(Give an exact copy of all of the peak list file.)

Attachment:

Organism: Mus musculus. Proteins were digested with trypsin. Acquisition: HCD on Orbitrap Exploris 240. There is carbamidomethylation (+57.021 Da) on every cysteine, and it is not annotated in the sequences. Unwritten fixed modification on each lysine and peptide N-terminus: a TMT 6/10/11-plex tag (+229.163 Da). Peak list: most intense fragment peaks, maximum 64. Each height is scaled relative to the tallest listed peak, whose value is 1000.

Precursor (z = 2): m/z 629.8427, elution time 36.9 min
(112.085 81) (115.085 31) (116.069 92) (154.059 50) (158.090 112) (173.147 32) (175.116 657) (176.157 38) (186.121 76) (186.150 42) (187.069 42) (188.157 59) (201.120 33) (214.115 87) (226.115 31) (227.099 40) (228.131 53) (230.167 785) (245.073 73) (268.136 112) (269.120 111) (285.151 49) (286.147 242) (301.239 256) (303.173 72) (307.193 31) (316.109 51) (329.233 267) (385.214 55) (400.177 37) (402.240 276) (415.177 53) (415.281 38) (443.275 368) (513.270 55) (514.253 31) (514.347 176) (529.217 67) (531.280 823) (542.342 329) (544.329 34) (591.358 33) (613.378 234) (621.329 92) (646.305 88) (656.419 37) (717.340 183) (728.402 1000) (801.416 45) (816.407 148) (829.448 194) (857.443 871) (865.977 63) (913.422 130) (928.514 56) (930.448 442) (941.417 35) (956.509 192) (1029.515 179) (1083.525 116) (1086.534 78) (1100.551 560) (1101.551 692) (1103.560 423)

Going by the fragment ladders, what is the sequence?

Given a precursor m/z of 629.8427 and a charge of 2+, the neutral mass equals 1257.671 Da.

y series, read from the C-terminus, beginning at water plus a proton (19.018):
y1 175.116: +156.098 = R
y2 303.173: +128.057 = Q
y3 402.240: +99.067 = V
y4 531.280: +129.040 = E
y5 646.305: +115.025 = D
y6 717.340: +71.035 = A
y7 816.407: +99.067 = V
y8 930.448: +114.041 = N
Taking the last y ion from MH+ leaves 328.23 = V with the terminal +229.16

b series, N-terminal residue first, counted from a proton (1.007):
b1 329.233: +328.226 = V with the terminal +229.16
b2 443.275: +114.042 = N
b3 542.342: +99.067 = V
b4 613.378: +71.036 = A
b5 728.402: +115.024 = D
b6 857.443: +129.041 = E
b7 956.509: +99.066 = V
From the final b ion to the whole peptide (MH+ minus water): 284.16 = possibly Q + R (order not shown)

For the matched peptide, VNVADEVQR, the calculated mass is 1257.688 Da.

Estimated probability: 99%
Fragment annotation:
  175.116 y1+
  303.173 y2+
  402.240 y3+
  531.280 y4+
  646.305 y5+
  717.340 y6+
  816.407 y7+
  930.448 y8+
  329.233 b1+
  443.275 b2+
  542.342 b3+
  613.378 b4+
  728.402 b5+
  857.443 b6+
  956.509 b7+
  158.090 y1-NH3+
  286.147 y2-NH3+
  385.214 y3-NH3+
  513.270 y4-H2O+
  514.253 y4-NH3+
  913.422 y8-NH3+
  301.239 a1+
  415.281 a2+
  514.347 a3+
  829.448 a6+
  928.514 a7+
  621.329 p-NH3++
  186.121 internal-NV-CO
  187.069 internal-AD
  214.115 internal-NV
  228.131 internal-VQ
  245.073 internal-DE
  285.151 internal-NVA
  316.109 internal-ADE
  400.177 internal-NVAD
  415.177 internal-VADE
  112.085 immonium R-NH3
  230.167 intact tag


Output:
Organism: Mus musculus. Proteins were digested with trypsin. Acquisition: HCD on Orbitrap Exploris 240. There is carbamidomethylation (+57.021 Da) on every cysteine, and it is not annotated in the sequences. Unwritten fixed modification on each lysine and peptide N-terminus: a TMT 6/10/11-plex tag (+229.163 Da). Peak list: most intense fragment peaks, maximum 64. Each height is scaled relative to the tallest listed peak, whose value is 1000.

Precursor (z = 2): m/z 629.8427, elution time 36.9 min
(112.085 81) (115.085 31) (116.069 92) (154.059 50) (158.090 112) (173.147 32) (175.116 657) (176.157 38) (186.121 76) (186.150 42) (187.069 42) (188.157 59) (201.120 33) (214.115 87) (226.115 31) (227.099 40) (228.131 53) (230.167 785) (245.073 73) (268.136 112) (269.120 111) (285.151 49) (286.147 242) (301.239 256) (303.173 72) (307.193 31) (316.109 51) (329.233 267) (385.214 55) (400.177 37) (402.240 276) (415.177 53) (415.281 38) (443.275 368) (513.270 55) (514.253 31) (514.347 176) (529.217 67) (531.280 823) (542.342 329) (544.329 34) (591.358 33) (613.378 234) (621.329 92) (646.305 88) (656.419 37) (717.340 183) (728.402 1000) (801.416 45) (816.407 148) (829.448 194) (857.443 871) (865.977 63) (913.422 130) (928.514 56) (930.448 442) (941.417 35) (956.509 192) (1029.515 179) (1083.525 116) (1086.534 78) (1100.551 560) (1101.551 692) (1103.560 423)

Going by the fragment ladders, what is the sequence?

Given a precursor m/z of 629.8427 and a charge of 2+, the neutral mass equals 1257.671 Da.

y series, read from the C-terminus, beginning at water plus a proton (19.018):
y1 175.116: +156.098 = R
y2 303.173: +128.057 = Q
y3 402.240: +99.067 = V
y4 531.280: +129.040 = E
y5 646.305: +115.025 = D
y6 717.340: +71.035 = A
y7 816.407: +99.067 = V
y8 930.448: +114.041 = N
Taking the last y ion from MH+ leaves 328.23 = V with the terminal +229.16

b series, N-terminal residue first, counted from a proton (1.007):
b1 329.233: +328.226 = V with the terminal +229.16
b2 443.275: +114.042 = N
b3 542.342: +99.067 = V
b4 613.378: +71.036 = A
b5 728.402: +115.024 = D
b6 857.443: +129.041 = E
b7 956.509: +99.066 = V
From the final b ion to the whole peptide (MH+ minus water): 284.16 = possibly Q + R (order not shown)

For the matched peptide, VNVADEVQR, the calculated mass is 1257.688 Da.

Estimated probability: 99%
Fragment annotation:
  175.116 y1+
  303.173 y2+
  402.240 y3+
  531.280 y4+
  646.305 y5+
  717.340 y6+
  816.407 y7+
  930.448 y8+
  329.233 b1+
  443.275 b2+
  542.342 b3+
  613.378 b4+
  728.402 b5+
  857.443 b6+
  956.509 b7+
  158.090 y1-NH3+
  286.147 y2-NH3+
  385.214 y3-NH3+
  513.270 y4-H2O+
  514.253 y4-NH3+
  913.422 y8-NH3+
  301.239 a1+
  415.281 a2+
  514.347 a3+
  829.448 a6+
  928.514 a7+
  621.329 p-NH3++
  186.121 internal-NV-CO
  187.069 internal-AD
  214.115 internal-NV
  228.131 internal-VQ
  245.073 internal-DE
  285.151 internal-NVA
  316.109 internal-ADE
  400.177 internal-NVAD
  415.177 internal-VADE
  112.085 immonium R-NH3
  230.167 intact tag